Challenge,  On Writing

New Line! New Line!

Whose Line Is It Anyway?…

Because it has been a week to not remember, and Kris and I needed some laughter to cut the stress and worry, we went to see Whose Live Anyway (Basically Whose Line is It Anyway?) Ryan Stiles, Greg Proops, Jeff B. Davis, and Joel Murray.

Stunningly funny. Worth it if they come to a place near you. I haven’t laughed that hard in a long time.

And the show being in Vegas made it even funnier because of the crowd. The four of them had a blast with the crowd. Greg was doing a bit before introducing the other three and he asked the crowd what was something normal you would see on a street in Las Vegas.

Someone shouted prostitute and he went with that doing some gags. Then he said, “Come on, what do you really see on the streets in Vegas?” Another shouted homeless and he just started laughing. So he asked the question again, trying to get a straight answer, and someone shouted “Prostitute-eating squirrels.” And that was the end of him for a moment, he was laughing so hard. So that gag and combinations came back for the next hour or more in different places.

One of their standard things on Whose Line Is It Anyway is to have two of them acting out a scene suggested by the audience. In this case it was Stiles and Davis. And they would say a line in their scene and at random Greg would shout, “New Line!” And they would have to make up a brand new line.

At times he said “New Line!” four or five times in a row and they always ended up with something much funnier than the first or second attempts at the line that took the scene in very, very unexpected directions.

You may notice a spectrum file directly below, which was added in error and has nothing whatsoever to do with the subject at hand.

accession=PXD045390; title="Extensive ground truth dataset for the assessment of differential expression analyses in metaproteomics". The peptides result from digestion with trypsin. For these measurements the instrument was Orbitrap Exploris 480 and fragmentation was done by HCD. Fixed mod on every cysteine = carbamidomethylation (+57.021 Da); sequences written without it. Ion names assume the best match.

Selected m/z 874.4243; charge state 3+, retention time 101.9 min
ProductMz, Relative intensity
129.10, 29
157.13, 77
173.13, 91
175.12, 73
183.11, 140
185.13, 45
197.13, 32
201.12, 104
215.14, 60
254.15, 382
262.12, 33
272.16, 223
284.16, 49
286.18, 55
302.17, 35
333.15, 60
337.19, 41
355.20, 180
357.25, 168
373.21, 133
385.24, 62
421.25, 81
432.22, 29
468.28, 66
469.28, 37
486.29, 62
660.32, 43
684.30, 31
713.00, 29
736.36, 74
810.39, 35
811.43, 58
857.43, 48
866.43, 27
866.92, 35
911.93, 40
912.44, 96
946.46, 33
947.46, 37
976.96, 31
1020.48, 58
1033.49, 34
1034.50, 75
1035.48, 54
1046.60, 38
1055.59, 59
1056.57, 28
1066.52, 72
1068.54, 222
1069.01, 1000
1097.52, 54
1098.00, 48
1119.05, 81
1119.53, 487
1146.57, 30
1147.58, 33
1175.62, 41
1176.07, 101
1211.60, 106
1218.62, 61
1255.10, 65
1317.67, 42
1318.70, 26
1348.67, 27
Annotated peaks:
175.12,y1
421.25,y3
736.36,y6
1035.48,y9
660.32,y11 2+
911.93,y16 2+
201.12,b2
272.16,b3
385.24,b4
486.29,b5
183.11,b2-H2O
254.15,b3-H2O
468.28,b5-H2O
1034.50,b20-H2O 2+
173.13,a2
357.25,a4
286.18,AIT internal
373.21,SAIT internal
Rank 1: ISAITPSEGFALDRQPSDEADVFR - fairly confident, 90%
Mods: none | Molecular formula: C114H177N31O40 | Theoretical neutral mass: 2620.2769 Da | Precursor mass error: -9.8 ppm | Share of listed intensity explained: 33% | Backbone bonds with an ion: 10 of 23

And all done at lightening speed. Those four were scary fast on their feet.

Something like this, although this is not what they said… Stiles would say, “My mom was cooking turkey.”

Greg would shout, “New Line!”

“My mom hated cooking.”

“New Line!”

“My mom was cooking dad’s sausage the old-fashioned way.”

“New Line!”

“My mom heated things up by sucking on them.”

When it was over and they were moving to the next bit, Kris turned to me and said, “That’s exactly how Wilhelm’s Rule works in fiction.”

And she was right. We had just watched entertainers (like writers are supposed to be) who had no fear of making a fool of themselves as they created memorable scenes and entertained their audience and themselves.

And as they created the scene, they were the living images of creative voices.

And they were having a blast. I think they were trying to make each other laugh almost more than the audience.

Creative voice is a combination of no fear and having fun.

Tonight, I got to sit in the audience, laugh myself almost to tears, and watch true incarnations of creative voices at play.

Damn it was fun.


  • David Wisehart

    Taking an improv class is a great way for writers to learn to let go of their critical voice and stay creative in the moment.

  • Gordon Horne

    I googled “Wilhelm’s Rule” and got lots of information on the reigns of various German kaisers. I also found threads discussing “Wilhelm’s Law” on several writing boards. At least two-thirds of the posts in each of those threads stated ideas were too difficult to come up with to throw the first three away, that there are no original ideas, that the rule cannot apply to genre fiction because genre fiction has to follow the formula.

    Oh dear.

  • Phillip McCollum

    I take an improv class regularly and it’s really amazing just how much it has in common with writing into the dark. The keys to a good improv scene are the same as in a story–you must establish a relationship, a setting, and a “problem.”

    There’s also an exercise called Swedish storyteller (not sure where the name came from) where you must start by telling a story and someone will shout out a random word along the way. You must then change your story immediately to incorporate that word. Talk about good practice! I highly recommend improv classes for all writers.